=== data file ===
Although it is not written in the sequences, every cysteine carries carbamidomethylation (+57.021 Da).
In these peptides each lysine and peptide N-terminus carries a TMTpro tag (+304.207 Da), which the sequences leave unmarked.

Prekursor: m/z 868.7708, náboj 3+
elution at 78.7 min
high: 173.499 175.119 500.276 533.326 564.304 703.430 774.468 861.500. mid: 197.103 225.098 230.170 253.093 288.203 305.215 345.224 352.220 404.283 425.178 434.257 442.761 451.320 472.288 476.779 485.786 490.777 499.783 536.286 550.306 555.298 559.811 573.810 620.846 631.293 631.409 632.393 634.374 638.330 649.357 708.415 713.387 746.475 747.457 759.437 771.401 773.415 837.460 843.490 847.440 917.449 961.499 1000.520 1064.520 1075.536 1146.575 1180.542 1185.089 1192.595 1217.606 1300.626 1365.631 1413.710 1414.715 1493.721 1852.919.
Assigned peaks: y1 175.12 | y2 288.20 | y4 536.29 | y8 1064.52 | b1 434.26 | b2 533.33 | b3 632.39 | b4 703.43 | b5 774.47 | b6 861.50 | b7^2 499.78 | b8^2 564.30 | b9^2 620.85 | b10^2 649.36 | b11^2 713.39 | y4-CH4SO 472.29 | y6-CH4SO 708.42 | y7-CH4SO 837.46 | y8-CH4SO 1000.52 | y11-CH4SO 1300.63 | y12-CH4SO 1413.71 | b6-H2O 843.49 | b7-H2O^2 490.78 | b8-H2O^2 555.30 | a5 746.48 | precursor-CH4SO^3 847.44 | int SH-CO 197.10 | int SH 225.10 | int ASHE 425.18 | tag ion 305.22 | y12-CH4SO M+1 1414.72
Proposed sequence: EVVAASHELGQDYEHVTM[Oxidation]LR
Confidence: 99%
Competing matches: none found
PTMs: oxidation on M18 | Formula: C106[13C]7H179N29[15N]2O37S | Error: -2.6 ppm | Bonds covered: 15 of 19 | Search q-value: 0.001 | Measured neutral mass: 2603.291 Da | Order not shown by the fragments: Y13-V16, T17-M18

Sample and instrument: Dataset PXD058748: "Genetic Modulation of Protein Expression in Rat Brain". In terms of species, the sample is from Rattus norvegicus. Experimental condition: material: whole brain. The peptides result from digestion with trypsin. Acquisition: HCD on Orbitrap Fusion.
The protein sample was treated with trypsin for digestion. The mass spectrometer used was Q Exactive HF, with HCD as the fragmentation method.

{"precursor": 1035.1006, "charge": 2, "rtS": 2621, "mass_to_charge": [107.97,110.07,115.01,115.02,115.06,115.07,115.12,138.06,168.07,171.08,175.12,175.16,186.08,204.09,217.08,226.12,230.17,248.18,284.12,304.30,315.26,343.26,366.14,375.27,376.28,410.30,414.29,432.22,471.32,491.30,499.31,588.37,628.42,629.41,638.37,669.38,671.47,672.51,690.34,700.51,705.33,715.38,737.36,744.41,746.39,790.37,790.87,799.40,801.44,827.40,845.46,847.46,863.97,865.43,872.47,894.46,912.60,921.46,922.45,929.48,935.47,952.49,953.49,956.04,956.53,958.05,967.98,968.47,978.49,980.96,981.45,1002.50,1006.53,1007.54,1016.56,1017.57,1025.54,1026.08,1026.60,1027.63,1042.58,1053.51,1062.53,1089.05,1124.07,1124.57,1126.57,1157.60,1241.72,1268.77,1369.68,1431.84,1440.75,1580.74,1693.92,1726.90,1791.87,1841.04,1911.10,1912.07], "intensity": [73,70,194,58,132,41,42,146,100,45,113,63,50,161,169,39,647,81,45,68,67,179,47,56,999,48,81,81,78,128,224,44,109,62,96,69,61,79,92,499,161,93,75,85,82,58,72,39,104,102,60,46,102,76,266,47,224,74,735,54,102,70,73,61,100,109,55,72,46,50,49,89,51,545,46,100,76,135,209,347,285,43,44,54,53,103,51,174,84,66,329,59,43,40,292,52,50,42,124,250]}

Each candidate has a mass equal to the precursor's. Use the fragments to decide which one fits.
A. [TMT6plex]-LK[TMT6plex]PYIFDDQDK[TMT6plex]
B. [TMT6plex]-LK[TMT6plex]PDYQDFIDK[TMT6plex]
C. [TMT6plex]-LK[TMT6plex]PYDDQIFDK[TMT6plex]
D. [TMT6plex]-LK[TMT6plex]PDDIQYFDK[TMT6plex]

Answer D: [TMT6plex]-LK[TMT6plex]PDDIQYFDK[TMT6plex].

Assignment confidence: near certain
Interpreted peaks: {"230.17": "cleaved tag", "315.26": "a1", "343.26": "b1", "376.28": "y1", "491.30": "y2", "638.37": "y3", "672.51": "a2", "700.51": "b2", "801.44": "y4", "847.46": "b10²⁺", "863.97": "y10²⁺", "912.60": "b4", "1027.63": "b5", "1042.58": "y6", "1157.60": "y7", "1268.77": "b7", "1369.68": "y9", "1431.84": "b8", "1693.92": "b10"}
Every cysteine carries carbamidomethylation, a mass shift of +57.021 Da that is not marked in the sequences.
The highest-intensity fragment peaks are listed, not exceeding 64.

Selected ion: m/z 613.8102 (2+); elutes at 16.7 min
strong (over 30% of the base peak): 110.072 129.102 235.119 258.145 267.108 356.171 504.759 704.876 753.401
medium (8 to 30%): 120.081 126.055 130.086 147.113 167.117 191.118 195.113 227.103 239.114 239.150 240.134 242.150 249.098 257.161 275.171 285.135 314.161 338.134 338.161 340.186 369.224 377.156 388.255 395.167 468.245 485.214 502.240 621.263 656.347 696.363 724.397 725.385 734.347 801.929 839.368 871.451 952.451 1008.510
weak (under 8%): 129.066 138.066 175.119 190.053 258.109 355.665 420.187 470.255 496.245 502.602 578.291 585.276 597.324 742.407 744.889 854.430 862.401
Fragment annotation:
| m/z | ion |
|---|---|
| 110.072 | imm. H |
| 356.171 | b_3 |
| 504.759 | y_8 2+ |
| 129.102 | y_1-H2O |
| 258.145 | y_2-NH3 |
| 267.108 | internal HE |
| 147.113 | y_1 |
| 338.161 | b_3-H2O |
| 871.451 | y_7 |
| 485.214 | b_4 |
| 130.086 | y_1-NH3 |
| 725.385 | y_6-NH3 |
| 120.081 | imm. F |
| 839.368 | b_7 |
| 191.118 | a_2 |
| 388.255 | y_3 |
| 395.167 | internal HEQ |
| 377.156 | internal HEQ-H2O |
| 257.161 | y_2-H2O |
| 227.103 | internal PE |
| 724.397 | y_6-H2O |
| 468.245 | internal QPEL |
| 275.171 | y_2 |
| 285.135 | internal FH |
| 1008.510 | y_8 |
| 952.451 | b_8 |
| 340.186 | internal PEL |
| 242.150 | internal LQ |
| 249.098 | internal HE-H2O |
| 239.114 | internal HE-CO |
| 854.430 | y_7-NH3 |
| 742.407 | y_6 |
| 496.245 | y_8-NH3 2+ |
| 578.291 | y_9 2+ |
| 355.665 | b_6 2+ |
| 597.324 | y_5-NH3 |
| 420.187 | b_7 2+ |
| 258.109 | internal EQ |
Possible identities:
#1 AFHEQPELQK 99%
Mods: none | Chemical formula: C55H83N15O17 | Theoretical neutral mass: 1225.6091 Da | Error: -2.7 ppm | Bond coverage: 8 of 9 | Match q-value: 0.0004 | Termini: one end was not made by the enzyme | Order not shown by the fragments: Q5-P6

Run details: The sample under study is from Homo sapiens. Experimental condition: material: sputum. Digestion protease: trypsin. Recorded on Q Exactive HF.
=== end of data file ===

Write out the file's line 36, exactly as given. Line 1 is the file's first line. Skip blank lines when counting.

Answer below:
| 267.108 | internal HE |